Monday, 10 November 2014

Shutter, Volume 1: Wanderlost Review (Joe Keatinge, Leila del Duca)


I suppose it had to happen - with the success of Saga, imitators have begun popping up, with Joe Keatinge and Leila del Duca’s Shutter being one such example. 

A magical world where giant eagles and dragons, minotaurs and kids with horns, flying cars and saucer police, Scotch lions and gorilla doctors, dinosaurs and a talking platypus, are all de rigeur; a strong female character and a child, together with a talking cat sidekick, on the run from forces who want them caught, including a male and female bounty hunter. All of this sound familiar to Saga readers? This is Shutter. 

Kate Kristopher was a child Indiana Jones but, for some reason (probably due to her father’s untimely death), she’s hung up the adventuring gear and settled into a quiet civilian life. Then on her 27th birthday some purple glowy ninjas try to kill her and she realises her quiet life is over, as well as finding out that she’s not an only child. And her newly discovered siblings? They’re kinda assholes. 

Besides the derivative Saga flavour, Shutter suffers from a similar problem of Saga’s: the lack of any real story. Kate basically meanders through a storyline that’s unclear most of the time. What does she do for a living now that her exploring days are done, why is this series called Shutter and has her posing on the cover with a camera when it’s not at all referenced in the book, who’re the antagonists and why is she so important anyway; who knows?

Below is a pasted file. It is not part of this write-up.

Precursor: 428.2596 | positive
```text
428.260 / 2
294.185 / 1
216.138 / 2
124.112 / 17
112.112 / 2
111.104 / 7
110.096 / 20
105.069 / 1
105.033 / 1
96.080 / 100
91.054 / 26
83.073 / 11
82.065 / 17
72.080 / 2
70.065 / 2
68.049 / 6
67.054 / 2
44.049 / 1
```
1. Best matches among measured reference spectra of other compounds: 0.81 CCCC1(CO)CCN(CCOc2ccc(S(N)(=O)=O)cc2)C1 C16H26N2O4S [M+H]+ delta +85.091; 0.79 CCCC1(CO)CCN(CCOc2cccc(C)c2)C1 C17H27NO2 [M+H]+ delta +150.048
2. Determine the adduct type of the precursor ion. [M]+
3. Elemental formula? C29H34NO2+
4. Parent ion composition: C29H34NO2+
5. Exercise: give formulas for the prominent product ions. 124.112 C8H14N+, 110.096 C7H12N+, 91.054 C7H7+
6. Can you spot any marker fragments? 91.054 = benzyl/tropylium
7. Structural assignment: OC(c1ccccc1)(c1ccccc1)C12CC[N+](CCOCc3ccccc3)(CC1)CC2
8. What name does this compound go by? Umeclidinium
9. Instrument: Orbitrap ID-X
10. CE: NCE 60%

Kate’s character is Generic Strong Female Lead, the kind that, if you’ve read a lot of contemporary comics, you’ll instantly recognise. That’s not to say that she doesn’t sound like a 27 year old woman - she does - but she lacks a distinct personality from the sea of other clones out there. 

Keatinge tries glossing over all of that by stuffing the aforementioned oddities and more into the panels, as if seeing talking mythical creatures makes up for a lack of a driving story or involving dialogue, except it fails. It’s much too obvious.

On the other hand, del Duca’s artwork is simply stunning, helped by Manifest Destiny’s colourist Owen Gieni, and while I was puzzled as to why this world had to be quite so random, I was glad for it if only to see del Duca draw it all so skilfully and beautifully. Where Keatinge’s script doesn’t engage, del Duca’s artwork was there to pick up the slack. 

This first Shutter volume establishes a tone but little else besides. None of the characters are particularly interesting or original, in terms of personality. Kate’s quest is unknown, the point of the series itself, including the title, is difficult to discern, and it seems to be a celebration of haphazard arbitrariness more than anything. Perhaps fans of Saga might enjoy this - perhaps - with the caveat that it’s not as good; otherwise, I’d skip this one.

Shutter Volume 1: Wanderlost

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